UNIVERSITY NEWS LAST UPDATED : 01 MARCH
A Birmingham City University nursing student who received life-saving treatment for liver disease has set up a support group for young people similarly affected – with the nurse who helped look after her and who also overcame a critical liver condition.
Sherniece Kaur was just a few weeks into her degree in Adult Nursing at the University in 2018 when she fell seriously ill.
After being diagnosed with Budd-Chiara Syndrome, a very rare disorder of the liver and blood vessels that affects around one in a million people, the 25-year-old from Birmingham was rushed to the city’s Queen Elizabeth Hospital for emergency treatment and put on the list for an urgent liver transplant.
Among those looking after Sherniece while she was in hospital was staff nurse Amy Davis, 27. With a mutual passion for the profession, the two immediately hit it off and Sherniece discovered they both had something else in common – Amy was also affected by liver disease, having had biliary artresia, a condition which causes scarring and blocking of the bile ducts outside and inside the liver.
After 10 months of treatment and having resumed her nursing studies, Sherniece found herself back at the Queen Elizabeth Hospital in the very same liver ward where she was treated but this time working on placement. During her stint at the hospital last October, Sherniece was mentored by none other than Amy, who is now a ward sister.
As a result of their shared experience and now fully recovered following life-saving transplants, the two women have kept in touch and helped set up the Birmingham Liver Youth Support Group, through which those who have had or those living with liver disease share their experiences.
Members range in age from 15 to 24 years old and meet to discuss what they are going through, offer advice and encouragement to each other, and to just generally chat and socialise. They also have talks from specialists and other invited guests on topics like the latest research and treatments, and fundraising initiatives.
Among the group’s members is Birmingham City University nursing graduate, Olivia Price, 29. Like Sherniece and Amy, Olivia has also overcome liver disease, and she now works in a liver intensive care unit.
Sherniece, who is in the third and final year of her nursing degree and is due to graduate this September, said:
“I’d only just started my course when I fell ill. My ankles swelled up, my stomach felt bloated and I was throwing up constantly. I knew something was seriously wrong when I turned bright yellow. It turned out my liver wasn’t working properly and no toxins were leaving my body. As a result, I was told that I needed a new liver.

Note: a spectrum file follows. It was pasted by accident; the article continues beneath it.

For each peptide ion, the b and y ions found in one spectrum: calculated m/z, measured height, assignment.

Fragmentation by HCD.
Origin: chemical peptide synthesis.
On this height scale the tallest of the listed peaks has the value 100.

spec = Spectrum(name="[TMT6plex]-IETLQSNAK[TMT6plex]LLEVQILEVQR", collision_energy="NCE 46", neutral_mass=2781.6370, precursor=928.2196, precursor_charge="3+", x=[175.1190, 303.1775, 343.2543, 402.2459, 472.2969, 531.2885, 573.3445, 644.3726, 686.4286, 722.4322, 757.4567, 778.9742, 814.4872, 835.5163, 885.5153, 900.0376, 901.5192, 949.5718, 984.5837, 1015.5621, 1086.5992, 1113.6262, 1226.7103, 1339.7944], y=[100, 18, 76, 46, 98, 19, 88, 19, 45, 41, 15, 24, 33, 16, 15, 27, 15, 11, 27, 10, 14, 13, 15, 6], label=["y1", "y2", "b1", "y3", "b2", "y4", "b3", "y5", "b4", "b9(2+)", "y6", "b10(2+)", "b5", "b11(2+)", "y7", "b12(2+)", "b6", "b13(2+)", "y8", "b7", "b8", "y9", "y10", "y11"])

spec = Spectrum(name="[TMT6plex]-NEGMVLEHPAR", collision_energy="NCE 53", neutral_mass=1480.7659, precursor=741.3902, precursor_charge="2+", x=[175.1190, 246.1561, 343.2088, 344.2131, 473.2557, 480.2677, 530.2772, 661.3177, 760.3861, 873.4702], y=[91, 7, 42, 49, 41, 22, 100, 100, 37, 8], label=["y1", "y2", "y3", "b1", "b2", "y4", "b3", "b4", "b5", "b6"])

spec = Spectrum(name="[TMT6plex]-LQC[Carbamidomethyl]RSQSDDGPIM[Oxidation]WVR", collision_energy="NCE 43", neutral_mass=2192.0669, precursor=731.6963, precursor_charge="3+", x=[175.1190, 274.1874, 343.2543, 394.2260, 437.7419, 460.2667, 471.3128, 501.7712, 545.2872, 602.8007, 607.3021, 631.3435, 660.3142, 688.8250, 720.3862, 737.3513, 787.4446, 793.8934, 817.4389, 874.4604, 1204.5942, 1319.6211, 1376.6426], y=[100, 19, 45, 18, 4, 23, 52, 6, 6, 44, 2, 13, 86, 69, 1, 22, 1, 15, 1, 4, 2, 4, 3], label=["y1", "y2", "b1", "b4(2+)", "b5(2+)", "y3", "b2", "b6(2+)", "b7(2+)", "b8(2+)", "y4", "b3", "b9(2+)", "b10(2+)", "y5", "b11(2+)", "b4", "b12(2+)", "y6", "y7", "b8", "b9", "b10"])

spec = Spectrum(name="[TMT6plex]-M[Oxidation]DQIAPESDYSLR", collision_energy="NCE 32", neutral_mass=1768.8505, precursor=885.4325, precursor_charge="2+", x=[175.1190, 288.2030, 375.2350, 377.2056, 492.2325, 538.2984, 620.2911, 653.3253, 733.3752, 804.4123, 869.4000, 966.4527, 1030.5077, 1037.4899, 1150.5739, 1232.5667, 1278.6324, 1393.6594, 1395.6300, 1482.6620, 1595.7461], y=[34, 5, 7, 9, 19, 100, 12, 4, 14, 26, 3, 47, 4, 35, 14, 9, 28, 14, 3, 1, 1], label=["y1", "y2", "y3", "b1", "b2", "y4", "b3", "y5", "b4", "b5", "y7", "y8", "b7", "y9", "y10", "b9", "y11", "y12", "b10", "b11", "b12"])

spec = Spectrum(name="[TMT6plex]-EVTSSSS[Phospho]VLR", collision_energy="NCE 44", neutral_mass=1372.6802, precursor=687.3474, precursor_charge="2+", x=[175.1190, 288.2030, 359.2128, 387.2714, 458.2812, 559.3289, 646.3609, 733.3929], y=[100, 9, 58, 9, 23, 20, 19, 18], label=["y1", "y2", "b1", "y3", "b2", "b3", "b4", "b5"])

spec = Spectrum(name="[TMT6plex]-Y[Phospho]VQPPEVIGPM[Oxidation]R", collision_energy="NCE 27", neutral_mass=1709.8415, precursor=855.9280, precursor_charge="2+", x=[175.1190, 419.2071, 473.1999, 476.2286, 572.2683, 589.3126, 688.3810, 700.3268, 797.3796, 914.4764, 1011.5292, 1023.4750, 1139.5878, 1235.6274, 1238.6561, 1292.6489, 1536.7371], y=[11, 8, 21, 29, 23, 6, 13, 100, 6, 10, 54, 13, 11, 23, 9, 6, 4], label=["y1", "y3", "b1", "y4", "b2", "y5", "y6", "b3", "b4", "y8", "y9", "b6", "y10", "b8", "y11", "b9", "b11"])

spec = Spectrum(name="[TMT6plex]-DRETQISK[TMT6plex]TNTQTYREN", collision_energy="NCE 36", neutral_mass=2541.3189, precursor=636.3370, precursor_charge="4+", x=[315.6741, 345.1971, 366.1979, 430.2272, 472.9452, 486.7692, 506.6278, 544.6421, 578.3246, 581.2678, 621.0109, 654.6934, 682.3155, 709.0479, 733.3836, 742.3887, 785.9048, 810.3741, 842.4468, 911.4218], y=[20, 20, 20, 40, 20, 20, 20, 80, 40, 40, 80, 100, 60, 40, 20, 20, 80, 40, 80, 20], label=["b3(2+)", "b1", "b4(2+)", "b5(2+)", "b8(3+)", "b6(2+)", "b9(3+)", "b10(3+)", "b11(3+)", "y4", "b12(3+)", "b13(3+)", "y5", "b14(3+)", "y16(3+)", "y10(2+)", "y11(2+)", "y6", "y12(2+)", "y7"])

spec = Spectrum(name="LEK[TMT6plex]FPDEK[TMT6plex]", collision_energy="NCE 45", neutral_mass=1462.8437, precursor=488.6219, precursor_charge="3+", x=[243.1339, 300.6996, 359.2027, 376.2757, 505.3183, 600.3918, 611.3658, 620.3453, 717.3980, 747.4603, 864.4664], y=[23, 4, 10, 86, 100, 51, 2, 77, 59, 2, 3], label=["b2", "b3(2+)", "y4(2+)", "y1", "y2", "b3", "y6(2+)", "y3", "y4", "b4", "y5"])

“It was a frightening experience but one of the things that really helped me through it all was the care and support I received from Amy and others. As she’d gone through something very similar to me she knew exactly how I was feeling. When I recovered and finally restarted my studies, I was thrilled to find myself on placement in the very ward where I had been a patient, and working alongside Amy.”
Sherniece has returned on placement at the Queen Elizabeth Hospital and is hoping to work full-time on a specialist liver ward once she’s graduated. Eventually, she intends to train as a liver transplant coordinator.
“I want to turn what I went through into a positive by playing my part in fighting liver disease and helping those affected by it. The support group that Amy, Olivia and I are involved with is an extension of that. I benefited so much from being able to talk to people who really knew how I was feeling.
Steven Grant, Senior Teaching Fellow at Birmingham City University’s School of Nursing and Midwifery, and Sherniece’s tutor, said:
“Nursing training is intensive at the best of times so for Sherniece to have got back on track after what she went through is extraordinary. It’s given her a clear focus on the sort of nurse she wants to be and she’s incredibly hard working and dedicated.
"As you would expect from someone training to be a nurse, Sherniece also cares passionately about helping others, and having had liver disease herself, she has a really deep understanding of what patients with the condition are going through.”
The Birmingham Liver Youth Support Groups meets on the last Monday of every month at 6pm with meetings taking place via Zoom at the moment due to the Covid-19 lockdown restrictions. The group can be found on Instagram by searching for @QEBLYS.